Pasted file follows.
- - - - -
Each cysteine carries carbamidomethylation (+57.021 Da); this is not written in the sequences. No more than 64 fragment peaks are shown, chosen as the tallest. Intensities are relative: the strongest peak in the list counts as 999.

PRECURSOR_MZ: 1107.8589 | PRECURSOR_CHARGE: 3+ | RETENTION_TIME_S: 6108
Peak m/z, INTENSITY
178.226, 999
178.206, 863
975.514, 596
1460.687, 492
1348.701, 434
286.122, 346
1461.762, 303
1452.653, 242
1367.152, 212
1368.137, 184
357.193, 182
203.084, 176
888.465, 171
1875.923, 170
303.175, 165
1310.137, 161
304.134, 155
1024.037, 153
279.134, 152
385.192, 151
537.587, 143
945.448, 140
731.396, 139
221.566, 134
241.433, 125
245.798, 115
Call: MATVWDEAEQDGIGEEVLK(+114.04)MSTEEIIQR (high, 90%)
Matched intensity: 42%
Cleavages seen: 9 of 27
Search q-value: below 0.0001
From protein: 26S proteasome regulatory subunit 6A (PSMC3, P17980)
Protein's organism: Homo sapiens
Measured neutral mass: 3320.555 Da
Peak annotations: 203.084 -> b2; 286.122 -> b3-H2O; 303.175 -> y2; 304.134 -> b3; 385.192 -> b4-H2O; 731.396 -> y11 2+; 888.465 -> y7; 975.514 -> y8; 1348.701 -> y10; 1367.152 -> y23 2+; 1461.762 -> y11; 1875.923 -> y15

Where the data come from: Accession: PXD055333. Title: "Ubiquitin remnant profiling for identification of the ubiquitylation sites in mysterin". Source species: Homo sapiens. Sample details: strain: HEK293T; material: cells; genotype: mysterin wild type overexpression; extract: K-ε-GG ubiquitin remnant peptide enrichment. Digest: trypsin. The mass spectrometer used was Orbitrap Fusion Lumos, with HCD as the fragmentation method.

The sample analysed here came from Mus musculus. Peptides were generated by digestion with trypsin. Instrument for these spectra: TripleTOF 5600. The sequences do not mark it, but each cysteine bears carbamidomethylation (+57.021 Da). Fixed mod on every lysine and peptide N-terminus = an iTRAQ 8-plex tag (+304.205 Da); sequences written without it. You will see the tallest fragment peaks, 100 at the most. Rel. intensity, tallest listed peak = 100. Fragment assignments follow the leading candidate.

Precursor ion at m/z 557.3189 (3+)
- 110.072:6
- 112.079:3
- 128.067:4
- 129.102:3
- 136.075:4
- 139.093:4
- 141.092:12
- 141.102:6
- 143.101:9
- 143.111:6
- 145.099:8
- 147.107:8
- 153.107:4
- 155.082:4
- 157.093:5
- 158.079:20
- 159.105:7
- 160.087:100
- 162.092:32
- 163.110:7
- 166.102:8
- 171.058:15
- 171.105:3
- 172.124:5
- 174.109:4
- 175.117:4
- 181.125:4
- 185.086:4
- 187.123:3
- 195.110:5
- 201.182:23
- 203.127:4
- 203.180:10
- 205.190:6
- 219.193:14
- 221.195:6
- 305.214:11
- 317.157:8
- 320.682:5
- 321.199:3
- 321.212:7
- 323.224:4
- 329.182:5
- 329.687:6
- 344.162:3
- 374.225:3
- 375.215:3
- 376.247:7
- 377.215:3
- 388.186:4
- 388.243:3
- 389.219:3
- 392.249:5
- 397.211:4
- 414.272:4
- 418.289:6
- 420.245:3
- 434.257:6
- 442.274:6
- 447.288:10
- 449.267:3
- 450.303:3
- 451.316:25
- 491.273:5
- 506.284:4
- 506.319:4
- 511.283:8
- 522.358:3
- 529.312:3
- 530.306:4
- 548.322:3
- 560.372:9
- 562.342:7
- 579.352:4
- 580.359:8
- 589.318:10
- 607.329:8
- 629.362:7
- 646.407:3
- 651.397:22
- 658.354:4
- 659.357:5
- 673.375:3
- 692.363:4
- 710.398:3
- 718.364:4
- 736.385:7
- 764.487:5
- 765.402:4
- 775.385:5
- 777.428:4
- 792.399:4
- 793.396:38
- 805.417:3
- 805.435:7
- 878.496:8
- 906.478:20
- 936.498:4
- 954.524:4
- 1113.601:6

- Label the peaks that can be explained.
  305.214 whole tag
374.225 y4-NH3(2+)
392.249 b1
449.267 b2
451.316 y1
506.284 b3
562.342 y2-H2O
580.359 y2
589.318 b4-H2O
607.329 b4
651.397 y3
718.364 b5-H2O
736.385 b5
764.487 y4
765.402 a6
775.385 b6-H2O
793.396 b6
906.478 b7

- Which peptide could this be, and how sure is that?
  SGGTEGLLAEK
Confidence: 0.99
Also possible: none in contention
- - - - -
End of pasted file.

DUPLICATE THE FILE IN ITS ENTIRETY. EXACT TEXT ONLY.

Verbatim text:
Each cysteine carries carbamidomethylation (+57.021 Da); this is not written in the sequences. No more than 64 fragment peaks are shown, chosen as the tallest. Intensities are relative: the strongest peak in the list counts as 999.

PRECURSOR_MZ: 1107.8589 | PRECURSOR_CHARGE: 3+ | RETENTION_TIME_S: 6108
Peak m/z, INTENSITY
178.226, 999
178.206, 863
975.514, 596
1460.687, 492
1348.701, 434
286.122, 346
1461.762, 303
1452.653, 242
1367.152, 212
1368.137, 184
357.193, 182
203.084, 176
888.465, 171
1875.923, 170
303.175, 165
1310.137, 161
304.134, 155
1024.037, 153
279.134, 152
385.192, 151
537.587, 143
945.448, 140
731.396, 139
221.566, 134
241.433, 125
245.798, 115
Call: MATVWDEAEQDGIGEEVLK(+114.04)MSTEEIIQR (high, 90%)
Matched intensity: 42%
Cleavages seen: 9 of 27
Search q-value: below 0.0001
From protein: 26S proteasome regulatory subunit 6A (PSMC3, P17980)
Protein's organism: Homo sapiens
Measured neutral mass: 3320.555 Da
Peak annotations: 203.084 -> b2; 286.122 -> b3-H2O; 303.175 -> y2; 304.134 -> b3; 385.192 -> b4-H2O; 731.396 -> y11 2+; 888.465 -> y7; 975.514 -> y8; 1348.701 -> y10; 1367.152 -> y23 2+; 1461.762 -> y11; 1875.923 -> y15

Where the data come from: Accession: PXD055333. Title: "Ubiquitin remnant profiling for identification of the ubiquitylation sites in mysterin". Source species: Homo sapiens. Sample details: strain: HEK293T; material: cells; genotype: mysterin wild type overexpression; extract: K-ε-GG ubiquitin remnant peptide enrichment. Digest: trypsin. The mass spectrometer used was Orbitrap Fusion Lumos, with HCD as the fragmentation method.

The sample analysed here came from Mus musculus. Peptides were generated by digestion with trypsin. Instrument for these spectra: TripleTOF 5600. The sequences do not mark it, but each cysteine bears carbamidomethylation (+57.021 Da). Fixed mod on every lysine and peptide N-terminus = an iTRAQ 8-plex tag (+304.205 Da); sequences written without it. You will see the tallest fragment peaks, 100 at the most. Rel. intensity, tallest listed peak = 100. Fragment assignments follow the leading candidate.

Precursor ion at m/z 557.3189 (3+)
- 110.072:6
- 112.079:3
- 128.067:4
- 129.102:3
- 136.075:4
- 139.093:4
- 141.092:12
- 141.102:6
- 143.101:9
- 143.111:6
- 145.099:8
- 147.107:8
- 153.107:4
- 155.082:4
- 157.093:5
- 158.079:20
- 159.105:7
- 160.087:100
- 162.092:32
- 163.110:7
- 166.102:8
- 171.058:15
- 171.105:3
- 172.124:5
- 174.109:4
- 175.117:4
- 181.125:4
- 185.086:4
- 187.123:3
- 195.110:5
- 201.182:23
- 203.127:4
- 203.180:10
- 205.190:6
- 219.193:14
- 221.195:6
- 305.214:11
- 317.157:8
- 320.682:5
- 321.199:3
- 321.212:7
- 323.224:4
- 329.182:5
- 329.687:6
- 344.162:3
- 374.225:3
- 375.215:3
- 376.247:7
- 377.215:3
- 388.186:4
- 388.243:3
- 389.219:3
- 392.249:5
- 397.211:4
- 414.272:4
- 418.289:6
- 420.245:3
- 434.257:6
- 442.274:6
- 447.288:10
- 449.267:3
- 450.303:3
- 451.316:25
- 491.273:5
- 506.284:4
- 506.319:4
- 511.283:8
- 522.358:3
- 529.312:3
- 530.306:4
- 548.322:3
- 560.372:9
- 562.342:7
- 579.352:4
- 580.359:8
- 589.318:10
- 607.329:8
- 629.362:7
- 646.407:3
- 651.397:22
- 658.354:4
- 659.357:5
- 673.375:3
- 692.363:4
- 710.398:3
- 718.364:4
- 736.385:7
- 764.487:5
- 765.402:4
- 775.385:5
- 777.428:4
- 792.399:4
- 793.396:38
- 805.417:3
- 805.435:7
- 878.496:8
- 906.478:20
- 936.498:4
- 954.524:4
- 1113.601:6

- Label the peaks that can be explained.
  305.214 whole tag
374.225 y4-NH3(2+)
392.249 b1
449.267 b2
451.316 y1
506.284 b3
562.342 y2-H2O
580.359 y2
589.318 b4-H2O
607.329 b4
651.397 y3
718.364 b5-H2O
736.385 b5
764.487 y4
765.402 a6
775.385 b6-H2O
793.396 b6
906.478 b7

- Which peptide could this be, and how sure is that?
  SGGTEGLLAEK
Confidence: 0.99
Also possible: none in contention